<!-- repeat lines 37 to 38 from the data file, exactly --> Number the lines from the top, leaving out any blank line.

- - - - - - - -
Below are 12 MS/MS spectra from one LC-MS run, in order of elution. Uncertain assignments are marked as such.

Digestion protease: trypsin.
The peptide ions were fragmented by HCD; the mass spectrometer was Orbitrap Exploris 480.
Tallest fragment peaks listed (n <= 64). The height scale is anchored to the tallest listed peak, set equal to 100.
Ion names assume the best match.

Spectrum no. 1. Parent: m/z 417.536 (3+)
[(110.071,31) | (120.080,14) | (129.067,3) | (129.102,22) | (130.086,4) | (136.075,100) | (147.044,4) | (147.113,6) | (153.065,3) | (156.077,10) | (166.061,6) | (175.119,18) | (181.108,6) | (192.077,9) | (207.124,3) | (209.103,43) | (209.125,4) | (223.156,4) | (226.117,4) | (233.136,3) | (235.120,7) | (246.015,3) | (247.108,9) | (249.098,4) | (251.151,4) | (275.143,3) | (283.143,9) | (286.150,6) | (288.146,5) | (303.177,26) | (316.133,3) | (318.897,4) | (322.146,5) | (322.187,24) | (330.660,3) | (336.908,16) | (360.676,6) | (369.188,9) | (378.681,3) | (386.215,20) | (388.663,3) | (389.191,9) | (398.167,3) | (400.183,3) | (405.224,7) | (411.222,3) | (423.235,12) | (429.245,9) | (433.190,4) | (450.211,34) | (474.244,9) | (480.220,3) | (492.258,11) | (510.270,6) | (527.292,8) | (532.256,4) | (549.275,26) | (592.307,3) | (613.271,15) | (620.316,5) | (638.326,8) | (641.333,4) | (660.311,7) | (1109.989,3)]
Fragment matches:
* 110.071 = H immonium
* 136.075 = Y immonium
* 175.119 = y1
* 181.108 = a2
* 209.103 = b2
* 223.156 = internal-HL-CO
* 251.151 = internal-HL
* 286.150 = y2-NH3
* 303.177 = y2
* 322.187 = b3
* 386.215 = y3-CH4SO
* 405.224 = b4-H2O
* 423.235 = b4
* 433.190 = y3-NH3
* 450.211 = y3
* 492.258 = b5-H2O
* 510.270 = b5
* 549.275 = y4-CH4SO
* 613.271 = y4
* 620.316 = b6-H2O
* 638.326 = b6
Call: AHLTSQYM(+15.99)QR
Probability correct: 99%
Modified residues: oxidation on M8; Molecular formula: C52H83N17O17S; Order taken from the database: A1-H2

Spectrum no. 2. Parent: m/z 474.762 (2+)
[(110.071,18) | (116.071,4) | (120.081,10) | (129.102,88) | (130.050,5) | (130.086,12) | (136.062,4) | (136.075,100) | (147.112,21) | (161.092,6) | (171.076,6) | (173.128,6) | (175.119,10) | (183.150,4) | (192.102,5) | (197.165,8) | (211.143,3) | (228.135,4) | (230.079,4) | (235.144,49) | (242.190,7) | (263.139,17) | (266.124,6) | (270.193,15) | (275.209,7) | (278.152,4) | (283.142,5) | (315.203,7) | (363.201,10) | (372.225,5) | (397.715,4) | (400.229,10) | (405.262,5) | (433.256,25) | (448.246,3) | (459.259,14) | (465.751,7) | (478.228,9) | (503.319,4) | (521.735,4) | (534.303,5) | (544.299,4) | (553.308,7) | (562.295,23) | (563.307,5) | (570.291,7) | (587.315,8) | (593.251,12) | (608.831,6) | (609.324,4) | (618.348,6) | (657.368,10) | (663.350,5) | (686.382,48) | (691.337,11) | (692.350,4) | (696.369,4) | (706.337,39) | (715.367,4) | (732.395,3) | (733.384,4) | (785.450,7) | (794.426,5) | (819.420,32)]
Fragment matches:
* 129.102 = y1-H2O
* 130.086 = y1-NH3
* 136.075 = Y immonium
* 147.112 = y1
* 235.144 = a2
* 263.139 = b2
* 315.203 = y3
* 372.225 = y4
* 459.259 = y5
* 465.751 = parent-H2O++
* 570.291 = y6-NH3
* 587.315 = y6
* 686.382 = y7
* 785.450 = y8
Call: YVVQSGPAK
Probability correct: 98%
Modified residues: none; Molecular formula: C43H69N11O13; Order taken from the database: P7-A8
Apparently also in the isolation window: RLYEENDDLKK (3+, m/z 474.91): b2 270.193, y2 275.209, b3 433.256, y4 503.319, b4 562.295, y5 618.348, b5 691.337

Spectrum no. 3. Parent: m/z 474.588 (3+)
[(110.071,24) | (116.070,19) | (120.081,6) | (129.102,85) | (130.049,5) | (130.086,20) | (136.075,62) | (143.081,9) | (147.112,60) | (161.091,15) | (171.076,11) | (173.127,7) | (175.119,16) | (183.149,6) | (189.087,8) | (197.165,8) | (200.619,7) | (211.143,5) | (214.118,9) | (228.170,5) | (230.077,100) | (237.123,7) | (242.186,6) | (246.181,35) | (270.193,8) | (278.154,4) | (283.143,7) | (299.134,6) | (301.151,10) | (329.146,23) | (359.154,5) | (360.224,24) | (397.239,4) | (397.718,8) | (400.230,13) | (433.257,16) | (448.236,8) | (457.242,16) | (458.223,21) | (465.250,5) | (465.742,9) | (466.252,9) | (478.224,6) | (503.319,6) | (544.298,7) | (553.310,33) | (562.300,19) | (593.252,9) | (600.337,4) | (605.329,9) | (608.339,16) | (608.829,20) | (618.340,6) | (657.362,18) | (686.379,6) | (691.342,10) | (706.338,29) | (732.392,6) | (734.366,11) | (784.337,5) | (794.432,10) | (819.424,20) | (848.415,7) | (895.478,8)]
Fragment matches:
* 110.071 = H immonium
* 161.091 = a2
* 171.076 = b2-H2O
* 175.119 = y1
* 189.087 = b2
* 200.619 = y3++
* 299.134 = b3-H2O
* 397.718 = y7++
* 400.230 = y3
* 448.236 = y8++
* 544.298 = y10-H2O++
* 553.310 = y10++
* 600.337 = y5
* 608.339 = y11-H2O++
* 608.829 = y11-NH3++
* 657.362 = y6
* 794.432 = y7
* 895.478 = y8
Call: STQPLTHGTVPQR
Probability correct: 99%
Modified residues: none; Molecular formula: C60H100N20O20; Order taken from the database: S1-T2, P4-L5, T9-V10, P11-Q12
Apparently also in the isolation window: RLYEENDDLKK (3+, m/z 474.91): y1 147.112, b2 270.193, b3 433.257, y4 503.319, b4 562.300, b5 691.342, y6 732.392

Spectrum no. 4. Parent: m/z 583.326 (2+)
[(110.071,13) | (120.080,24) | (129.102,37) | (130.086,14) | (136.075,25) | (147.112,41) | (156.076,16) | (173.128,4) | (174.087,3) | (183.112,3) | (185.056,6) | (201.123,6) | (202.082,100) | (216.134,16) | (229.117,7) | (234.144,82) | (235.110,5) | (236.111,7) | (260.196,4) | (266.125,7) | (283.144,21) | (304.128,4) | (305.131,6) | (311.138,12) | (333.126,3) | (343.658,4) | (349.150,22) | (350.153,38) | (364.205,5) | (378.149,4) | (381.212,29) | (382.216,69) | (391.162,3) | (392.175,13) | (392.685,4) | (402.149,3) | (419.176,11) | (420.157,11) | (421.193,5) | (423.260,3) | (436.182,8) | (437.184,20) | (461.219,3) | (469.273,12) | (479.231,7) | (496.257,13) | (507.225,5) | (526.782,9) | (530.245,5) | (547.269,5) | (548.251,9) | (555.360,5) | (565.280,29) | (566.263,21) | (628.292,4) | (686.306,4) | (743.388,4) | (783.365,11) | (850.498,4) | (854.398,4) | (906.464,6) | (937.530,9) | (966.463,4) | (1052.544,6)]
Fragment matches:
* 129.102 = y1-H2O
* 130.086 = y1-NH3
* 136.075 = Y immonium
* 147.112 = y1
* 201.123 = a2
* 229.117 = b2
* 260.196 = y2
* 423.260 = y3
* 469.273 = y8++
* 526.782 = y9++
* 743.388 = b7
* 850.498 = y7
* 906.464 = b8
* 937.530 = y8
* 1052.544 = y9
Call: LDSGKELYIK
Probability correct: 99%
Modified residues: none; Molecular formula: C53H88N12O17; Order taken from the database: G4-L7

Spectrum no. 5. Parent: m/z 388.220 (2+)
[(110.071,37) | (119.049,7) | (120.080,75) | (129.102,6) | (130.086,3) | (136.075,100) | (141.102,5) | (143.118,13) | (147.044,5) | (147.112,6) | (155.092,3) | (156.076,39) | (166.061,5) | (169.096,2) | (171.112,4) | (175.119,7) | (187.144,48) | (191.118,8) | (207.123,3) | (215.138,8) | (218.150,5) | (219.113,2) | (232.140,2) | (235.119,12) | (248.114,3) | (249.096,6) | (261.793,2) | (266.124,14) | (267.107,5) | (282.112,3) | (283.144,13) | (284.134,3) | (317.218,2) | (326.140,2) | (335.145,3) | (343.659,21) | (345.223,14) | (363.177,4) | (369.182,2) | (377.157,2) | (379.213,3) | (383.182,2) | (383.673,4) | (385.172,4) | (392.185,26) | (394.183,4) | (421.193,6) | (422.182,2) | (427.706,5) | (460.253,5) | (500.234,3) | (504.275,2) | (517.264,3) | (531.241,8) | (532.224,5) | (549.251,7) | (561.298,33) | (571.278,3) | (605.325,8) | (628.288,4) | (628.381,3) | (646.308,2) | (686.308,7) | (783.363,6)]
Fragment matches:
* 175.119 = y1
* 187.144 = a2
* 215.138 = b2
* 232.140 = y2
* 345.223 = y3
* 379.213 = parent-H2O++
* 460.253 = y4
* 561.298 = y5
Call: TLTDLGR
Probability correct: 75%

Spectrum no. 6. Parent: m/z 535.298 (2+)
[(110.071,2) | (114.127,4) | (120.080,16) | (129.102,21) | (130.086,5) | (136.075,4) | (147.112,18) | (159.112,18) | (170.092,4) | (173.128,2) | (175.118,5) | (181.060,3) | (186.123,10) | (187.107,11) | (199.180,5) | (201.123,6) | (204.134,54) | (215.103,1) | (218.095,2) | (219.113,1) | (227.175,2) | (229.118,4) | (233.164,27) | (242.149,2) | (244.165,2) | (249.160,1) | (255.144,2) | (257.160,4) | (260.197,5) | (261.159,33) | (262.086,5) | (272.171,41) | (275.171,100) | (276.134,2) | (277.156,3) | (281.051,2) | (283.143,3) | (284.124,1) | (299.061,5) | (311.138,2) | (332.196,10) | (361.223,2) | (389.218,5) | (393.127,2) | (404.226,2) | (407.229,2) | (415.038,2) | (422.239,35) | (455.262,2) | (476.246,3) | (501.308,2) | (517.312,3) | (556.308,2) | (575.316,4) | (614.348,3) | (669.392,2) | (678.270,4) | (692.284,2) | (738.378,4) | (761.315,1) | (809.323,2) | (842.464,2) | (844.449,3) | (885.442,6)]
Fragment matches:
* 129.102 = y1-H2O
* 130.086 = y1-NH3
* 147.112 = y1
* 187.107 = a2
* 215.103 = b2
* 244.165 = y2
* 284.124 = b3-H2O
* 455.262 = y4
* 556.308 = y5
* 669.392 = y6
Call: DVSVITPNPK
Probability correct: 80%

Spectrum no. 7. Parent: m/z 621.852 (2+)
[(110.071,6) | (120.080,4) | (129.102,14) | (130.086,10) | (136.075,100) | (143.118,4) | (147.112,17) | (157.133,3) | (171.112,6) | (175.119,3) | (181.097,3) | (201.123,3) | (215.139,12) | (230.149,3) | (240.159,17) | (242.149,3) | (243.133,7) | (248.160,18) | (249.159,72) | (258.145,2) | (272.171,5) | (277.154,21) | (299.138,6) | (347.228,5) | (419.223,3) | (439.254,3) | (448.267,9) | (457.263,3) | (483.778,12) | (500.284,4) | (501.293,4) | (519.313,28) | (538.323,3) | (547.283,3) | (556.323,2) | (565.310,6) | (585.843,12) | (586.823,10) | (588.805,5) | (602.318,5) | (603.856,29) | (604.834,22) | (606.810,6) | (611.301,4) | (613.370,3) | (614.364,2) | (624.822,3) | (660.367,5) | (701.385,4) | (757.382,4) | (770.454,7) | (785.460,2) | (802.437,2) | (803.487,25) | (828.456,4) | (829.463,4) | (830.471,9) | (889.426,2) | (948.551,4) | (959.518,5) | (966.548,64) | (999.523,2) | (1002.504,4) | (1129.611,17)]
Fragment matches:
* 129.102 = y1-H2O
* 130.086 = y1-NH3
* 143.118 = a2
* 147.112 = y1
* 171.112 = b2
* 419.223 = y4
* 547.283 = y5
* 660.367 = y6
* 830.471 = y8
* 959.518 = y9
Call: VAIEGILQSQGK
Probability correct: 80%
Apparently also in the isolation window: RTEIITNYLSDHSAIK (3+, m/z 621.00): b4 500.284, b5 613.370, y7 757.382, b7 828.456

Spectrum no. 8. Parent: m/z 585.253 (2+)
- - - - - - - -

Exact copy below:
* 130.086 = y1-NH3
* 136.075 = Y immonium